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The art of delegation – moving your business forward

Posted in: Accountant, Advice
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For someone who has started a business up from scratch and fulfilled every role required to get their company off the ground, delegation can be difficult.

Whether you are running an accountancy practice or a design agency, learning how to delegate successfully will make a huge difference to how you run your business. It’s not easy; there is a huge amount of planning and hard work involved for most people, but once your fledging venture finds some medium of success you have a choice to make – do I keep my business at a comfortable size, or do I try and build it up to its full potential?

For many people, striving to take your business further is the obvious choice, but you usually need the help of others. This is where some smaller accountant practitioners – and small business owners – have a problem. At this point you realise that it is impossible to do more on your own, but you have to trust others with your company’s best interests. You may believe that no one will care as much as you (which is true) and that no one else will carry out tasks to your own high standards (which isn’t true). You have to trust staff or subcontractors to take work off you so that you are utilising them properly and making the most of the resources you have at your disposal. And here’s a revelation – they might actually be better at some tasks than you. Recognising which areas where your skills might be weaker means that you can pass this on to people who have more expertise, so that you can concentrate on the things that you are good at.

So how can you learn to delegate effectively?

Identify what needs to be delegated

There are only so many hours in the day, and you don’t want to take on an overly punishing workload that will inevitably lead to burnout. Draw up a list of every task or project that needs to be done to either keep your company ticking over or growing. From here you can decide which ones can be delegated. Do you want to offload the more menial work that could be done by an admin assistant, or earmark more specialist projects for external experts? Tracking how long different tasks take you is also useful when deciding to delegate as you can get rid of the more time consuming tasks in favour of billable time that actually makes a difference to your profit line of your practice. It’s also worth looking at what you actually enjoy doing, and it makes sense to keep this work for yourself. For example, if you find marketing to be a necessary evil, why not get someone else to do it instead?

Draw up a brief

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Now that you have decided what you want to be done by someone else, make sure you give them very clear and detailed instructions on how you want the work to be carried out, and what you expect the final result to be. Make sure that you are available to the employee or contractor if they have any queries whilst they are carrying out their task. Try and be open to any suggestions they might have for you if this can make a process more efficient or bring costs down. By being flexible with your brief and discussing it beforehand with the person you are delegating to can allow for some fresh ideas to be incorporated into the project.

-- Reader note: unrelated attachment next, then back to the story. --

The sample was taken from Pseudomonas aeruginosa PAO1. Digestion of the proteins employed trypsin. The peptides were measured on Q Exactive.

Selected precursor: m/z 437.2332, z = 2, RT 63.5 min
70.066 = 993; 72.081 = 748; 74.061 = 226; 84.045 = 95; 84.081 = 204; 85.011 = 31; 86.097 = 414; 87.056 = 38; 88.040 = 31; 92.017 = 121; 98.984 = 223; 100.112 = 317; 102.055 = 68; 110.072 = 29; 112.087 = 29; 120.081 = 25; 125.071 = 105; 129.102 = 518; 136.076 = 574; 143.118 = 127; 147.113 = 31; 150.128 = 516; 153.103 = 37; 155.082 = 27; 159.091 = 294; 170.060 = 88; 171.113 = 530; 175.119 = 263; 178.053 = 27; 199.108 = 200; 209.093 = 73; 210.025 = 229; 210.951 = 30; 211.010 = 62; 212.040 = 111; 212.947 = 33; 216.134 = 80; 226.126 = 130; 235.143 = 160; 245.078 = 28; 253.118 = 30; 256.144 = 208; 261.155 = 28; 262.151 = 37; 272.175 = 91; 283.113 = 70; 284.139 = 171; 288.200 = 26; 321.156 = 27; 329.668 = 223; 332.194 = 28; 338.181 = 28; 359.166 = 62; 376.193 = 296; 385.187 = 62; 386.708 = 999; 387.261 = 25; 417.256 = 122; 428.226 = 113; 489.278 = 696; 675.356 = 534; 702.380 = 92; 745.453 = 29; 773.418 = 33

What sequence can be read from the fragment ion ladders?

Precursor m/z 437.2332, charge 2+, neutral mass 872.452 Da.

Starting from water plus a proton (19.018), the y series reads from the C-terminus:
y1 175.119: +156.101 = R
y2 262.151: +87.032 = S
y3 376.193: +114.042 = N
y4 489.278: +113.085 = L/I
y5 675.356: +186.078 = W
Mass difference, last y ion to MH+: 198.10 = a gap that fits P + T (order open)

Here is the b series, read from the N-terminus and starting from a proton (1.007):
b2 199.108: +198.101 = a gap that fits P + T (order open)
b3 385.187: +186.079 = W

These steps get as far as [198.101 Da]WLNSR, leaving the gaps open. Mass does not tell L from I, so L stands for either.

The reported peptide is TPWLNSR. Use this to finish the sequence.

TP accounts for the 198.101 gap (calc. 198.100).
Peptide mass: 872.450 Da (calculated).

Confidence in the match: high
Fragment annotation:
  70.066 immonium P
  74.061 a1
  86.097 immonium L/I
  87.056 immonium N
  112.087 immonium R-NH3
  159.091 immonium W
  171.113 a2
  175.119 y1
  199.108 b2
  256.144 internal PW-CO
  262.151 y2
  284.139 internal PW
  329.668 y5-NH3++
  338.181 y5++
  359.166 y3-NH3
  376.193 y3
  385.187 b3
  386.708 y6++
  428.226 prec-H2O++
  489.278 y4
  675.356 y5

Track their progress

The last thing you want to be doing is looking over someone’s shoulder, and it is something they certainly won’t appreciate either. Schedule regular meetings – ideally face to face – but video conferencing calls might be a good alternative if this isn’t practical. If you have a timetable for a project, it will help to ensure that everything is running on track. It will give both of you peace of mind that things are going well, and if you come across any glitches, it’s always a problem halved! Always back up your team even if things go slightly wrong, and this show of support will keep morale and confidence high. When you have established a certain level of trust you will probably find it much easier to let go, and you might be able to spread out meetings a bit more. It’s always good to keep an eye on things, but at some point you should be able to get to a stage where you can hand a project over completely and just let people get on with it.

Remember your manners!

Yes, you might have paid someone to do some work for you, but always make sure you thank them. If everything has gone well, you might want to delegate more responsible tasks to them and develop their skills further. Making them feel appreciated will mean they are keen to maintain high standards, meaning that you have more faith in their capabilities. This will then free you up to focus more on the work you find more enjoyable and let you take your company to the next level.

Accountants can find more useful business resources for themselves and their clients here at Sage Exchange.

Posted in: Accountant, Advice
1 comment

Sarah Casey

Sarah Casey

Content Manager, Sage (UK) Ltd, Accountants Division

Based in Accountants’ Division in Manchester, Sarah Casey writes about all manner of topics of interest to accountants and their clients. She also helps to put together videos of customer stories and edits Sage Exchange magazine.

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  • Ellis

    It’s one of the managers jobs to delegate work, and I think there is a certain knack to doing it and getting the best out of the staff. Some great tips here though all the same!